Ruched drapery headers are the tops of drapes or curtains that are gathered along the curtain rod, giving the window treatment a more elegant look. It is an attractive alternative to having a separate valance or cornice. Ruching the header draws the material together into a tight bunch. Ruched curtains have a luxurious appeal that is ideal for hanging in formal rooms with high ceilings or distinct windows. Using thicker material like heavy cotton or damask for drapes will make the ruching look better. Avoid using lighter fabrics like silk or rayon.
Things You'll Need
Spread the drape or curtain panel out flat on a table with the back side of the panel facing up. Position a tape measure across the width of the panel along the top where it will hang from the curtain rod.
Cut a strip of elastic that is half the width of the curtain panel. Cut two lengths if using regular-width elastic, or just one for wide-width elastic, depending on the desired look. Using two lengths of regular-width elastic will create a ruffle along the top of the finished curtain panels when they are hung. Using one wider strip of elastic will ruch the curtain just under the casing or pocket where the hanging rod will slip through.
Fold the top of the curtain panel down, creating a pocket that the curtain rod will slide through after it is sewn. This pocket is called the casing. Push straight pins into the material to hold the folded edge securely to the backside of the curtain panel.
Measure about 6 inches down from the exact top of the fold in the panel. Lay one length of elastic across the width of the panel in this spot. If using two lengths of elastic, measure up 4 inches from the first to lay the other length across the width of the panel also, making two rows of elastic. Place the left edges of the elastic lengths even with the left edge of the panel. Pin the left edges together and set the sewing machine to a zig-zag stitch. This will be a tight stitch that will effectively pull the elastic together, causing the fabric to gather when done. Ruching will be along the rod pocket if using one strip of elastic. There will be ruching plus a ruffle along the top of the curtain above the rod pocket if using two strips of elastic.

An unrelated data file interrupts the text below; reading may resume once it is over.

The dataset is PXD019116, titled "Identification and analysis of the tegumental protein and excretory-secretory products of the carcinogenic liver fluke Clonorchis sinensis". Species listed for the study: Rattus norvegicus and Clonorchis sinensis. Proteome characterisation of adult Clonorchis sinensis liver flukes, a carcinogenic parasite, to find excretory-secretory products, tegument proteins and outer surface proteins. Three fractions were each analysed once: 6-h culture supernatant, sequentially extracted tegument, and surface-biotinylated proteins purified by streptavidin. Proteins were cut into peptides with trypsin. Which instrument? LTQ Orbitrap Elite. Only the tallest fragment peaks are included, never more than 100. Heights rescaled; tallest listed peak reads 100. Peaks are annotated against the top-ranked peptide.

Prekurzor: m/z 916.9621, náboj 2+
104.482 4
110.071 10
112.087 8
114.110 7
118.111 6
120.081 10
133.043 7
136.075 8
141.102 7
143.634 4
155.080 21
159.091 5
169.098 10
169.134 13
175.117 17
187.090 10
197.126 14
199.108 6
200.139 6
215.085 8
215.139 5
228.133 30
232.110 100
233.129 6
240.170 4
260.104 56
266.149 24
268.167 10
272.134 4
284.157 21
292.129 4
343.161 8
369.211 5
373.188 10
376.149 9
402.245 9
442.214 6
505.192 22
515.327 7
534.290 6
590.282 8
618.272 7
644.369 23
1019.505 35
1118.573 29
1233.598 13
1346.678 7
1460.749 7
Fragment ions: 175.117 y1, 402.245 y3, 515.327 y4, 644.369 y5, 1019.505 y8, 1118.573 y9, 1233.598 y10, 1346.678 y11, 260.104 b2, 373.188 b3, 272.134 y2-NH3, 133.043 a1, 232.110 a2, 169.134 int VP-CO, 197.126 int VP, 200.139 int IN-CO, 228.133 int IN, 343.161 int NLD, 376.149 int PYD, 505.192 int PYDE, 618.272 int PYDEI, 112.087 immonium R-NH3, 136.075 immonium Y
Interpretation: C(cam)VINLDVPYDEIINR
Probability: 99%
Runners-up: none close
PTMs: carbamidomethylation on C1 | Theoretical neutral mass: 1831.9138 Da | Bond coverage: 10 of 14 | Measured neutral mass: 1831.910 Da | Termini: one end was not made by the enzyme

Sew the elastic strip onto the curtain panel. Hold on to the free end of the elastic strip as you sew, stretching it out to the full length of the width of the panel while the machine sews it on. This stretches the elastic out so, when let go, it will bunch up and gather the curtain material, creating the ruched look.
Finish the end of the elastic by folding the left edge of the curtain panel over the strip. Sew a shirt tail hem (a skinny-width hem) into the left edge of the panel in order to secure the zig zag stitching. Repeat this for the right end of the strip and the right edge of the panel. Slip the curtain rod through the pocket or casing along the top of the curtain.